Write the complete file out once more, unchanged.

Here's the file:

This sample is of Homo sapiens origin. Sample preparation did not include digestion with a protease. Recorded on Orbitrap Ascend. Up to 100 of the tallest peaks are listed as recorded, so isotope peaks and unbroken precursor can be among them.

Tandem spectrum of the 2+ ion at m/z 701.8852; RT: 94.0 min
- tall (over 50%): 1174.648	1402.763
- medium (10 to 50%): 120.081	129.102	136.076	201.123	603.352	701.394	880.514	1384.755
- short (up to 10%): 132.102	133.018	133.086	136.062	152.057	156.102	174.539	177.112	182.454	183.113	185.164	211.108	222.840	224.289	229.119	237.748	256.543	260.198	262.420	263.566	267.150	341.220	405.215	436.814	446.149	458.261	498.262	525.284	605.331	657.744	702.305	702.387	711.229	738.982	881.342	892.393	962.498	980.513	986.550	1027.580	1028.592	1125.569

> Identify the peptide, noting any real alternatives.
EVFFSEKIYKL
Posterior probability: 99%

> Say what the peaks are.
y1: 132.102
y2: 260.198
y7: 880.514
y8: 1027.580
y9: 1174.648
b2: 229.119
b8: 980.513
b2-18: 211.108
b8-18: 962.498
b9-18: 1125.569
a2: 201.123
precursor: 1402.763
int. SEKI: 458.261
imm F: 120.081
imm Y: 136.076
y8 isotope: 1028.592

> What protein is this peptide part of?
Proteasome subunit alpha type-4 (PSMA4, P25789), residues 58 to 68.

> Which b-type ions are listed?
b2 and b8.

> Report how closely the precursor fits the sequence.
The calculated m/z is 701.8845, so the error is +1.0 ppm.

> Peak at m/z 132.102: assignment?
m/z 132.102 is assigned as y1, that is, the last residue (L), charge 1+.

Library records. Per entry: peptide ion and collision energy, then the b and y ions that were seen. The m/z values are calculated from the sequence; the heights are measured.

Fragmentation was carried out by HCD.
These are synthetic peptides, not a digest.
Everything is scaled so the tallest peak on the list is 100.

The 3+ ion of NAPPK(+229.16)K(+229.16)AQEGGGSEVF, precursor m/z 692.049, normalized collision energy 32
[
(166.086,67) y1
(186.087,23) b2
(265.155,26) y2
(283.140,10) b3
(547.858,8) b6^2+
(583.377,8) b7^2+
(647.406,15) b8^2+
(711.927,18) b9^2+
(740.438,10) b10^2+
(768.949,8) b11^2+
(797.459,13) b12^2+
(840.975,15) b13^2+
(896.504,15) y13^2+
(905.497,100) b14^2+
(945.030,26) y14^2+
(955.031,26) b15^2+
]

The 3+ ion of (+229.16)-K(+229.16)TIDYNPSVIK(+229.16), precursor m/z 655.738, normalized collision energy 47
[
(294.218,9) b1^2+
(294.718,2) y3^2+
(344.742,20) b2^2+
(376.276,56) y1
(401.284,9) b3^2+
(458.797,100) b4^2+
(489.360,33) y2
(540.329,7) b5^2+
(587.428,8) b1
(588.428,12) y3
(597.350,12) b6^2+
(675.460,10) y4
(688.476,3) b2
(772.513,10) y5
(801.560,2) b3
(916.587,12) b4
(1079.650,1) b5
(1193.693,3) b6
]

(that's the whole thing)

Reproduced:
This sample is of Homo sapiens origin. Sample preparation did not include digestion with a protease. Recorded on Orbitrap Ascend. Up to 100 of the tallest peaks are listed as recorded, so isotope peaks and unbroken precursor can be among them.

Tandem spectrum of the 2+ ion at m/z 701.8852; RT: 94.0 min
- tall (over 50%): 1174.648	1402.763
- medium (10 to 50%): 120.081	129.102	136.076	201.123	603.352	701.394	880.514	1384.755
- short (up to 10%): 132.102	133.018	133.086	136.062	152.057	156.102	174.539	177.112	182.454	183.113	185.164	211.108	222.840	224.289	229.119	237.748	256.543	260.198	262.420	263.566	267.150	341.220	405.215	436.814	446.149	458.261	498.262	525.284	605.331	657.744	702.305	702.387	711.229	738.982	881.342	892.393	962.498	980.513	986.550	1027.580	1028.592	1125.569

> Identify the peptide, noting any real alternatives.
EVFFSEKIYKL
Posterior probability: 99%

> Say what the peaks are.
y1: 132.102
y2: 260.198
y7: 880.514
y8: 1027.580
y9: 1174.648
b2: 229.119
b8: 980.513
b2-18: 211.108
b8-18: 962.498
b9-18: 1125.569
a2: 201.123
precursor: 1402.763
int. SEKI: 458.261
imm F: 120.081
imm Y: 136.076
y8 isotope: 1028.592

> What protein is this peptide part of?
Proteasome subunit alpha type-4 (PSMA4, P25789), residues 58 to 68.

> Which b-type ions are listed?
b2 and b8.

> Report how closely the precursor fits the sequence.
The calculated m/z is 701.8845, so the error is +1.0 ppm.

> Peak at m/z 132.102: assignment?
m/z 132.102 is assigned as y1, that is, the last residue (L), charge 1+.

Library records. Per entry: peptide ion and collision energy, then the b and y ions that were seen. The m/z values are calculated from the sequence; the heights are measured.

Fragmentation was carried out by HCD.
These are synthetic peptides, not a digest.
Everything is scaled so the tallest peak on the list is 100.

The 3+ ion of NAPPK(+229.16)K(+229.16)AQEGGGSEVF, precursor m/z 692.049, normalized collision energy 32
[
(166.086,67) y1
(186.087,23) b2
(265.155,26) y2
(283.140,10) b3
(547.858,8) b6^2+
(583.377,8) b7^2+
(647.406,15) b8^2+
(711.927,18) b9^2+
(740.438,10) b10^2+
(768.949,8) b11^2+
(797.459,13) b12^2+
(840.975,15) b13^2+
(896.504,15) y13^2+
(905.497,100) b14^2+
(945.030,26) y14^2+
(955.031,26) b15^2+
]

The 3+ ion of (+229.16)-K(+229.16)TIDYNPSVIK(+229.16), precursor m/z 655.738, normalized collision energy 47
[
(294.218,9) b1^2+
(294.718,2) y3^2+
(344.742,20) b2^2+
(376.276,56) y1
(401.284,9) b3^2+
(458.797,100) b4^2+
(489.360,33) y2
(540.329,7) b5^2+
(587.428,8) b1
(588.428,12) y3
(597.350,12) b6^2+
(675.460,10) y4
(688.476,3) b2
(772.513,10) y5
(801.560,2) b3
(916.587,12) b4
(1079.650,1) b5
(1193.693,3) b6
]